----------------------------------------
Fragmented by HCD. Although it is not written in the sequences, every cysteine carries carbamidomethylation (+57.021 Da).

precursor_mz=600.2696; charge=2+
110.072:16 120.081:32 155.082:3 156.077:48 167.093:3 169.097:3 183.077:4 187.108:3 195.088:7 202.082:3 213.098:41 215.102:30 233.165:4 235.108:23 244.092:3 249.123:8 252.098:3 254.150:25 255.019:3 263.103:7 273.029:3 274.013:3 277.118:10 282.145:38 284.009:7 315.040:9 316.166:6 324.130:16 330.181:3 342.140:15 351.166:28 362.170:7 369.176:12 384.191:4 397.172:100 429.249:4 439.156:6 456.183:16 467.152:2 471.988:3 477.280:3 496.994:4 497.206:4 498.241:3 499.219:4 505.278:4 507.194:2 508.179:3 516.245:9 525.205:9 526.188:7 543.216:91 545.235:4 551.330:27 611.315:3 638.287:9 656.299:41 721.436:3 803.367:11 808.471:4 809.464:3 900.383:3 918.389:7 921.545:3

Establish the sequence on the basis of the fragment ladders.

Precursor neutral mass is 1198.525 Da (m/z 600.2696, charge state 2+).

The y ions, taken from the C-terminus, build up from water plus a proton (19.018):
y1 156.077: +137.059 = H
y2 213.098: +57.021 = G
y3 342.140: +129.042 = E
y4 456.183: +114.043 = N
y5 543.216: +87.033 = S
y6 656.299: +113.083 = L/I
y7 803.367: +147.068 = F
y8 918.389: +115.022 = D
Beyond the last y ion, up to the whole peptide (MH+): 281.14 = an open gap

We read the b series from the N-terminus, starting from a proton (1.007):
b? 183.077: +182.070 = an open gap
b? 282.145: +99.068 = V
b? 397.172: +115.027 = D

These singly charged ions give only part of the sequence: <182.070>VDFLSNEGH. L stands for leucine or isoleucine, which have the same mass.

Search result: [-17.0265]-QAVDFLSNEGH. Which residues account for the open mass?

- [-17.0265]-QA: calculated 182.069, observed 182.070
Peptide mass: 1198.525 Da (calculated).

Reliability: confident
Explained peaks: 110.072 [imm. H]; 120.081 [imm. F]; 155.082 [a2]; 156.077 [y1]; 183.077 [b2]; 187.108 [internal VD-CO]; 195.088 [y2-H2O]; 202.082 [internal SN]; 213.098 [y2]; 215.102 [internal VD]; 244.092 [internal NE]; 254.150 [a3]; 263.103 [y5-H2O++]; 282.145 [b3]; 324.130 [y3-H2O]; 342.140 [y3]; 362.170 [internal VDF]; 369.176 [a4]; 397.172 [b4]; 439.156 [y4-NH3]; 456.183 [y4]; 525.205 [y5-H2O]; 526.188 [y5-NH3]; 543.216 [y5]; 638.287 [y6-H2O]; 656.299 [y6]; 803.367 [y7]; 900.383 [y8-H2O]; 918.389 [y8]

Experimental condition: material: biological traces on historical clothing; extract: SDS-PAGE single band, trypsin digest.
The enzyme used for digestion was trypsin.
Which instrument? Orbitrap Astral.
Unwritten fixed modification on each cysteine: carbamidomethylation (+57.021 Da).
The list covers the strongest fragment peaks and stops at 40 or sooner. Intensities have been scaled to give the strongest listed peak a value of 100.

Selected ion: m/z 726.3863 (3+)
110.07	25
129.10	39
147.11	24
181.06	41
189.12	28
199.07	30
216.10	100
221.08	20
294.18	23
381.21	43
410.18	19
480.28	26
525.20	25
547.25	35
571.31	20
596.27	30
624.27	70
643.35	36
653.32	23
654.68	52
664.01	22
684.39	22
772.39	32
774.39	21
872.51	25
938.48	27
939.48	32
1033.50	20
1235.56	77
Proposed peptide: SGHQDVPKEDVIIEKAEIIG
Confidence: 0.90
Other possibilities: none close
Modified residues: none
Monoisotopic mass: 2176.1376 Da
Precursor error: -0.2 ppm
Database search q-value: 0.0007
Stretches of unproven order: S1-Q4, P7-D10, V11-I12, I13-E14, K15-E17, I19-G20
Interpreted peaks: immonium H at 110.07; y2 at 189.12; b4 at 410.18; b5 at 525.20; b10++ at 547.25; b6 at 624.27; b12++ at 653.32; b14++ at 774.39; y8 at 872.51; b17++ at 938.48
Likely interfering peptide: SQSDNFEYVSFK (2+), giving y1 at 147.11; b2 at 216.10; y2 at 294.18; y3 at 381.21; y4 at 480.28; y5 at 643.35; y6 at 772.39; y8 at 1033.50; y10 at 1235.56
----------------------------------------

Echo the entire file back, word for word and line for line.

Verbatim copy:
Fragmented by HCD. Although it is not written in the sequences, every cysteine carries carbamidomethylation (+57.021 Da).

precursor_mz=600.2696; charge=2+
110.072:16 120.081:32 155.082:3 156.077:48 167.093:3 169.097:3 183.077:4 187.108:3 195.088:7 202.082:3 213.098:41 215.102:30 233.165:4 235.108:23 244.092:3 249.123:8 252.098:3 254.150:25 255.019:3 263.103:7 273.029:3 274.013:3 277.118:10 282.145:38 284.009:7 315.040:9 316.166:6 324.130:16 330.181:3 342.140:15 351.166:28 362.170:7 369.176:12 384.191:4 397.172:100 429.249:4 439.156:6 456.183:16 467.152:2 471.988:3 477.280:3 496.994:4 497.206:4 498.241:3 499.219:4 505.278:4 507.194:2 508.179:3 516.245:9 525.205:9 526.188:7 543.216:91 545.235:4 551.330:27 611.315:3 638.287:9 656.299:41 721.436:3 803.367:11 808.471:4 809.464:3 900.383:3 918.389:7 921.545:3

Establish the sequence on the basis of the fragment ladders.

Precursor neutral mass is 1198.525 Da (m/z 600.2696, charge state 2+).

The y ions, taken from the C-terminus, build up from water plus a proton (19.018):
y1 156.077: +137.059 = H
y2 213.098: +57.021 = G
y3 342.140: +129.042 = E
y4 456.183: +114.043 = N
y5 543.216: +87.033 = S
y6 656.299: +113.083 = L/I
y7 803.367: +147.068 = F
y8 918.389: +115.022 = D
Beyond the last y ion, up to the whole peptide (MH+): 281.14 = an open gap

We read the b series from the N-terminus, starting from a proton (1.007):
b? 183.077: +182.070 = an open gap
b? 282.145: +99.068 = V
b? 397.172: +115.027 = D

These singly charged ions give only part of the sequence: <182.070>VDFLSNEGH. L stands for leucine or isoleucine, which have the same mass.

Search result: [-17.0265]-QAVDFLSNEGH. Which residues account for the open mass?

- [-17.0265]-QA: calculated 182.069, observed 182.070
Peptide mass: 1198.525 Da (calculated).

Reliability: confident
Explained peaks: 110.072 [imm. H]; 120.081 [imm. F]; 155.082 [a2]; 156.077 [y1]; 183.077 [b2]; 187.108 [internal VD-CO]; 195.088 [y2-H2O]; 202.082 [internal SN]; 213.098 [y2]; 215.102 [internal VD]; 244.092 [internal NE]; 254.150 [a3]; 263.103 [y5-H2O++]; 282.145 [b3]; 324.130 [y3-H2O]; 342.140 [y3]; 362.170 [internal VDF]; 369.176 [a4]; 397.172 [b4]; 439.156 [y4-NH3]; 456.183 [y4]; 525.205 [y5-H2O]; 526.188 [y5-NH3]; 543.216 [y5]; 638.287 [y6-H2O]; 656.299 [y6]; 803.367 [y7]; 900.383 [y8-H2O]; 918.389 [y8]

Experimental condition: material: biological traces on historical clothing; extract: SDS-PAGE single band, trypsin digest.
The enzyme used for digestion was trypsin.
Which instrument? Orbitrap Astral.
Unwritten fixed modification on each cysteine: carbamidomethylation (+57.021 Da).
The list covers the strongest fragment peaks and stops at 40 or sooner. Intensities have been scaled to give the strongest listed peak a value of 100.

Selected ion: m/z 726.3863 (3+)
110.07	25
129.10	39
147.11	24
181.06	41
189.12	28
199.07	30
216.10	100
221.08	20
294.18	23
381.21	43
410.18	19
480.28	26
525.20	25
547.25	35
571.31	20
596.27	30
624.27	70
643.35	36
653.32	23
654.68	52
664.01	22
684.39	22
772.39	32
774.39	21
872.51	25
938.48	27
939.48	32
1033.50	20
1235.56	77
Proposed peptide: SGHQDVPKEDVIIEKAEIIG
Confidence: 0.90
Other possibilities: none close
Modified residues: none
Monoisotopic mass: 2176.1376 Da
Precursor error: -0.2 ppm
Database search q-value: 0.0007
Stretches of unproven order: S1-Q4, P7-D10, V11-I12, I13-E14, K15-E17, I19-G20
Interpreted peaks: immonium H at 110.07; y2 at 189.12; b4 at 410.18; b5 at 525.20; b10++ at 547.25; b6 at 624.27; b12++ at 653.32; b14++ at 774.39; y8 at 872.51; b17++ at 938.48
Likely interfering peptide: SQSDNFEYVSFK (2+), giving y1 at 147.11; b2 at 216.10; y2 at 294.18; y3 at 381.21; y4 at 480.28; y5 at 643.35; y6 at 772.39; y8 at 1033.50; y10 at 1235.56